Mid-ultraviolet sensors sought by DARPA to help improve chemical and biological agent detectors

ARLINGTON, Va., 23 March 2010. Electro-optics scientists at the U.S. Defense Advanced Research Projects Agency (DARPA) in Arlington, Va., are asking industry to develop efficient emitters of ultraviolet (UV) light at 200-to-300-nanometer wavelengths for deployable chemical/biological-agent detectors, portable water purification illuminators, and related applications.

Mar 23rd, 2010

Posted by John Keller

ARLINGTON, Va., 23 March 2010.Electro-optics scientists at the U.S. Defense Advanced Research Projects Agency (DARPA) in Arlington, Va., are asking industry to develop efficient emitters of ultraviolet (UV) light at 200-to-300-nanometer wavelengths for deployable chemical/biological-agent detectors, portable water purification illuminators, and related applications.

DARPA issued a broad agency announcement (DARPA-BAA-10-45) Monday called Compact Mid-Ultraviolet Technology calling for research proposals in middle ultraviolet emitter technology to develop heteroepitaxy, waveguides, cavities, and contacts to enable efficient light emitting diodes (LEDs) and chip-scale semiconductor lasers operating at wavelengths shorter than 275 nanometers.

These ultraviolet devices are expected to reduce the size, weight, and power consumption, while improving the capability, of chemical and biological detectors. DARPA officials say they expect to make several contract awards, and are allocating as much as $35 million for the project over 24 to 30 months.

The middle ultraviolet spectral region of 200 to 300 nanometers is of significant interest for U.S. Department of Defense (DOD) applications involving detection, identification, and decontamination of biological and chemical agents, DARPA officials explain.

Amino acids and many other common biological molecules are absorbing at these wavelengths, and the resulting near UV (300 to 400 nanometers) and visible fluorescence can signal their presence and aid in their identification in aerosol clouds, liquid suspensions, or powders.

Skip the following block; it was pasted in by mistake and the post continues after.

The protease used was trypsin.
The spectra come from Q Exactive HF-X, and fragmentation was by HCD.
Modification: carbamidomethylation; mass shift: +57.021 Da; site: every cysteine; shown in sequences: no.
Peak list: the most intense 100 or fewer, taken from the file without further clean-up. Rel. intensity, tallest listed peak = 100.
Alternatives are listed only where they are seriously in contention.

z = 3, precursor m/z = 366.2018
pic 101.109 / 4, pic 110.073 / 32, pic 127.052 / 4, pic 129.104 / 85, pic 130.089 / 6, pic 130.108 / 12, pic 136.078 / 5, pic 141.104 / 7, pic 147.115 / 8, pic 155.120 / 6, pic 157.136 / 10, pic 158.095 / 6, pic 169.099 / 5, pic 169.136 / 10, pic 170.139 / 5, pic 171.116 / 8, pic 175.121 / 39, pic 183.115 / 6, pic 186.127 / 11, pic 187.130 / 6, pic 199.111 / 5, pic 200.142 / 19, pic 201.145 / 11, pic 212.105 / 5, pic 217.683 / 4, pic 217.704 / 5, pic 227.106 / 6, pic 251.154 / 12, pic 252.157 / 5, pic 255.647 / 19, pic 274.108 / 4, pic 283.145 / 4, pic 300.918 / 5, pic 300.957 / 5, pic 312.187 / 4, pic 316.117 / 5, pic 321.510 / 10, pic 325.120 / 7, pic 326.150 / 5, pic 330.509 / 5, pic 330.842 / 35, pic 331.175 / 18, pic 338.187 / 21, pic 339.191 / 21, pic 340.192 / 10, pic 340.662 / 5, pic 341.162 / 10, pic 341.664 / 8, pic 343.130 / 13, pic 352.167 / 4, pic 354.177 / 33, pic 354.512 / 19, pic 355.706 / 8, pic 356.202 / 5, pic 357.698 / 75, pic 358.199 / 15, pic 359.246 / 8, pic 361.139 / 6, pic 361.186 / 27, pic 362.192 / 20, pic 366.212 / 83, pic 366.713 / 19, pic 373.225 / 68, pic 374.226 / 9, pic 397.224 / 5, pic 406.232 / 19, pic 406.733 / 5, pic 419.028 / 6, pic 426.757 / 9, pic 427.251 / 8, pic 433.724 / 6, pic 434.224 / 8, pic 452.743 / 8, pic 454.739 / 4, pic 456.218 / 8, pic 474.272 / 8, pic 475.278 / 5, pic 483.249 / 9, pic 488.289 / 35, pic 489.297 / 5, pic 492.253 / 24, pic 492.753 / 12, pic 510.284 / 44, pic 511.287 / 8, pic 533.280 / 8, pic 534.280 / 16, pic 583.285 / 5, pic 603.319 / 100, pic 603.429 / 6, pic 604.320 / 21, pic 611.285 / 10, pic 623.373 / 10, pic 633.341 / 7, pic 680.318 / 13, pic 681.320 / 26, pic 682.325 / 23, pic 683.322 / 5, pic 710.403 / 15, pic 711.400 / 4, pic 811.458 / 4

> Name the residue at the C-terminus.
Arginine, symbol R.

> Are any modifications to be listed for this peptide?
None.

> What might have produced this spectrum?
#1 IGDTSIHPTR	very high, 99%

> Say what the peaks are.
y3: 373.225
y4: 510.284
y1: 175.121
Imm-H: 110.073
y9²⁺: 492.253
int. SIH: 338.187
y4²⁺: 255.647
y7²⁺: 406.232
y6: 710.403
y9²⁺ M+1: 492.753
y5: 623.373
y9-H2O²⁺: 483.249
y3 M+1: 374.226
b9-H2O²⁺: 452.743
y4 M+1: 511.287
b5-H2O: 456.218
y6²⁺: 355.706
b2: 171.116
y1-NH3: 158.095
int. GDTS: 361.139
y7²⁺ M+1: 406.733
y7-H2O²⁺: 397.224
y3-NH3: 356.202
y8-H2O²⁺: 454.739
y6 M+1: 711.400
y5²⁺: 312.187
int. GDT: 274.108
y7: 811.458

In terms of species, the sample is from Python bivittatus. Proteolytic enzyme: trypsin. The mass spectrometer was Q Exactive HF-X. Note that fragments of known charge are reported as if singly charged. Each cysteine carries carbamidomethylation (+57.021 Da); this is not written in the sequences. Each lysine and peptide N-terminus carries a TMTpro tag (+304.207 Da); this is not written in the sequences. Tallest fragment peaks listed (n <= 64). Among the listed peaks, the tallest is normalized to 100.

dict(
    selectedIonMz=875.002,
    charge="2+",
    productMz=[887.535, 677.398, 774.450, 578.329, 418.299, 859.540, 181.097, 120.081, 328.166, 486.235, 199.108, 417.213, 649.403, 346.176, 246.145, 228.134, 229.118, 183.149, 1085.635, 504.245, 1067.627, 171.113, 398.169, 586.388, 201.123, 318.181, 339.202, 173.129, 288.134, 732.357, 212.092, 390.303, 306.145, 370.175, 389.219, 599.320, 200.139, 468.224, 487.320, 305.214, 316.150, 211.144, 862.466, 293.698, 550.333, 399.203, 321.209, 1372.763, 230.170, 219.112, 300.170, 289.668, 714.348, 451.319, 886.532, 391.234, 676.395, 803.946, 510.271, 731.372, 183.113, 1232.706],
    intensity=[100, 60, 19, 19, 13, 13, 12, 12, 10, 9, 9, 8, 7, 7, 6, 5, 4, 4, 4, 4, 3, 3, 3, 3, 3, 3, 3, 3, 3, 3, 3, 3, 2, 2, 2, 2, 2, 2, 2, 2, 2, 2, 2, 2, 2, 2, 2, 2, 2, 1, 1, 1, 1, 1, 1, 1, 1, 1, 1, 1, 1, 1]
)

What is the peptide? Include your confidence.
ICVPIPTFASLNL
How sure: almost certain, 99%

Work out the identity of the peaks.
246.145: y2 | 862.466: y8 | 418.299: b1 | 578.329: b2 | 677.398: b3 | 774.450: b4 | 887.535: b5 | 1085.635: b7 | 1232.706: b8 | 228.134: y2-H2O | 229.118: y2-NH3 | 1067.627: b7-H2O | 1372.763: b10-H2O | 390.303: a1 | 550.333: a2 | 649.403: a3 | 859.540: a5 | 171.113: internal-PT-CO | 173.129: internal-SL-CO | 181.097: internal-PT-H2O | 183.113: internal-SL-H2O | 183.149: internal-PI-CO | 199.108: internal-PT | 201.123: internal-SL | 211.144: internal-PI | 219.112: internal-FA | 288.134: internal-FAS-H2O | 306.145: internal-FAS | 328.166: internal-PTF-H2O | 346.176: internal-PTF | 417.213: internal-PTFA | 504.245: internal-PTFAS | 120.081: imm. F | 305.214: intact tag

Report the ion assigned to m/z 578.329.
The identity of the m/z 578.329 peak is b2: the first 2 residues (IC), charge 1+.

Mature laser and detector technologies tuned to these wavelengths, however, are too heavy, fragile, and expensive for widespread military deployment at levels from platoons down to the individual warfighter.

Group III-nitride compounds and their alloys are promising for these applications because they offer the potential for electrically injected chip-scale mid-UV sources and detectors, DARPA officials say.

The program will pursue two tracks targeting high-power high-efficiency LEDs at 250 to 275 nanometers, and miniature UV lasers operating between 220 to 250 nanometers without nonlinear frequency conversion.

Companies interested in participating should send technology abstracts to DARPA no later than 20 April 2010, and full proposals no later than 15 June 2010. Send abstracts or questions to the DARPA program manager, John Albrecht, by e-mail at DARPA-BAA-10-45@darpa.mil, or by post care of DARPA/MTO, ATTN: DARPA-BAA-10-45, 3701 North Fairfax Drive, Arlington, VA 22203-1714.

DARPA officials will conduct an industry day briefing on Friday 16 April 2010 at the Booz Allen Hamilton Building, 3811 N. Fairfax Drive, Suite 600, in Arlington, Va., to discuss goals for the project. More information on the industry day is online at https://www.enstg.com/Signup/default.cfm?ThisCode=COM79309.

More information is online at https://www.fbo.gov/spg/ODA/DARPA/CMO/DARPA-BAA-10-45/listing.html.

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